I once had a reader named Micah Kormylo suggest something called a True Playoff Record. Get a Round 1 bye, that counts as a playoff win — and why wouldn’t it? Miss the playoffs, that counts as a playoff loss — and why wouldn’t it? For example, Tom Brady is 22–9 in the playoffs with 11 first-round byes and two missed postseasons (2002 and 2008, which he missed with a torn ACL) — that makes his true playoff record 33–11. Thirty-three different times, he helped the Patriots advance one playoff round. Isn’t that a better reflection than “22–9”?
And does “8–3” really tell Eli’s story? The true playoff records for active quarterbacks who have started at least 10 playoff games:
Tom Brady: 22–9, 11 byes, 2 misses — 33–11
Ben Roethlisberger: 11–6, 3 byes, 4 misses — 14–10
Joe Flacco: 10–5, 1 bye, 3 misses — 11–8
Russell Wilson: 7–3, 2 byes, 0 misses — 9–3
Eli Manning: 8–3, 1 bye, 7 misses — 9–10
Aaron Rodgers: 7–6, 2 byes, 1 miss — 9–7
Drew Brees: 6–5, 2 byes, 9 misses — 8–14
Can you really be Playoff Eli when you’re 9–10? And yet, this month really does feel like Déjà Eli Vu. An underdog Giants team needing three straight on the road, carried by an excellent defense and Eli’s uncanny ability to connect two or three monster throws at the best possible times (while somehow telepathically convincing defenses to drop his two or three worst throws at the worst possible times)? We’ve been here before. I hate it, but we’ve been here before. The Giants aren’t just (a little) better than Green Bay, they’re specifically built to play in cold weather and stifle this goofy Rodgers offense. 16–13, ugly, disjointed … dammit. I’m picking the Giants to cover 4.5 points and maybe even win.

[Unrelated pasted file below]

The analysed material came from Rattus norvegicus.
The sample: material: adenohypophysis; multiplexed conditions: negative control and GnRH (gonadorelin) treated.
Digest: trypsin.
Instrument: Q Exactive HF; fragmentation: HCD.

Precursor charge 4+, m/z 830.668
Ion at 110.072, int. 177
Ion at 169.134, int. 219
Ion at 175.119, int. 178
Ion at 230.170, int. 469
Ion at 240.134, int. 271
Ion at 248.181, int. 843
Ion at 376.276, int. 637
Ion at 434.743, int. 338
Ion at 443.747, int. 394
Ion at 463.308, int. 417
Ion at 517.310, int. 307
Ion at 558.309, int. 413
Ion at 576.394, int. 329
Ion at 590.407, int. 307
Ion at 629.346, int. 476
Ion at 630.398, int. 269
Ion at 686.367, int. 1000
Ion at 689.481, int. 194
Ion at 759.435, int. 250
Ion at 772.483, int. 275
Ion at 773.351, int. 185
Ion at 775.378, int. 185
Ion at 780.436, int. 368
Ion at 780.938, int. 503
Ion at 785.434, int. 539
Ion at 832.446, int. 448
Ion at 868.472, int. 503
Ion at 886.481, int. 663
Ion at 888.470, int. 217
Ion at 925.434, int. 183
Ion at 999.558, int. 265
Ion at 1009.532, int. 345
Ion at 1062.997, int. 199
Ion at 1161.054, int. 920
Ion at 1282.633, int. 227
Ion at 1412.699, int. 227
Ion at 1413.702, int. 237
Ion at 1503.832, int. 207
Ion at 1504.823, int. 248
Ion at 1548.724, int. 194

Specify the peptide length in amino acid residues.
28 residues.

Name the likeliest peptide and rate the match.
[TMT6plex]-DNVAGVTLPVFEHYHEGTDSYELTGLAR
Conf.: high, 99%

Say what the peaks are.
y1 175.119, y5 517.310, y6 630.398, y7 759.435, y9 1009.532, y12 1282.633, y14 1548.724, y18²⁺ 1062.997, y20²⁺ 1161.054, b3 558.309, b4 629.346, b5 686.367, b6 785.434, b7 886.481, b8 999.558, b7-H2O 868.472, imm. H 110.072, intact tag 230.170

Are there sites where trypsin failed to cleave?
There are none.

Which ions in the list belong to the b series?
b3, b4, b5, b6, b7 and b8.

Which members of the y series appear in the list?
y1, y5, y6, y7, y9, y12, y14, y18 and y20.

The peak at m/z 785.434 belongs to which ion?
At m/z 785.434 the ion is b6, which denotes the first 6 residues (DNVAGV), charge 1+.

(And if I’m wrong? Fuck ’em. Enjoy the Simmons Stink.)
8. (From Derek in Providence.) “As a Pats fan, the only thing I want left from the Brady era is a Super Bowl win over the Giants. There’s not a doubt in my mind that we could beat Eli Gump on our third try, and my sole logic for this is because it took the Rock three times to beat Stone Cold at ‘WrestleMania.’ Is this unreasonable, or can this logic be backed by science?”
Unreasonable? That’s the best case I’ve heard! All three Austin-Rock WrestleManias were scripted, just like the NFL scripted it when it told the league to never call New York’s offensive line for holding in Super Bowl XLII. (Just kidding. Kind of.) All three WrestleManias and both Giants-Patriots Super Bowls had dramatic endings that seemed preordained (and in the case of all three WrestleManias, they were). And the Rock broke that WrestleMania jinx only after nailing Austin with three straight Rock Bottoms — maybe that’s the equivalent of the Pats picking off Playoff Eli three times in Super Bowl LI?
9. Even though the Dolphins beat the Steelers by 15 in Week 6, Miami is getting 10 points because the gambling public loves Pittsburgh and loves going against backup QBs. But are we sure Matt Moore is a traditionally terrible backup QB? Could he actually pull off an upset or come close?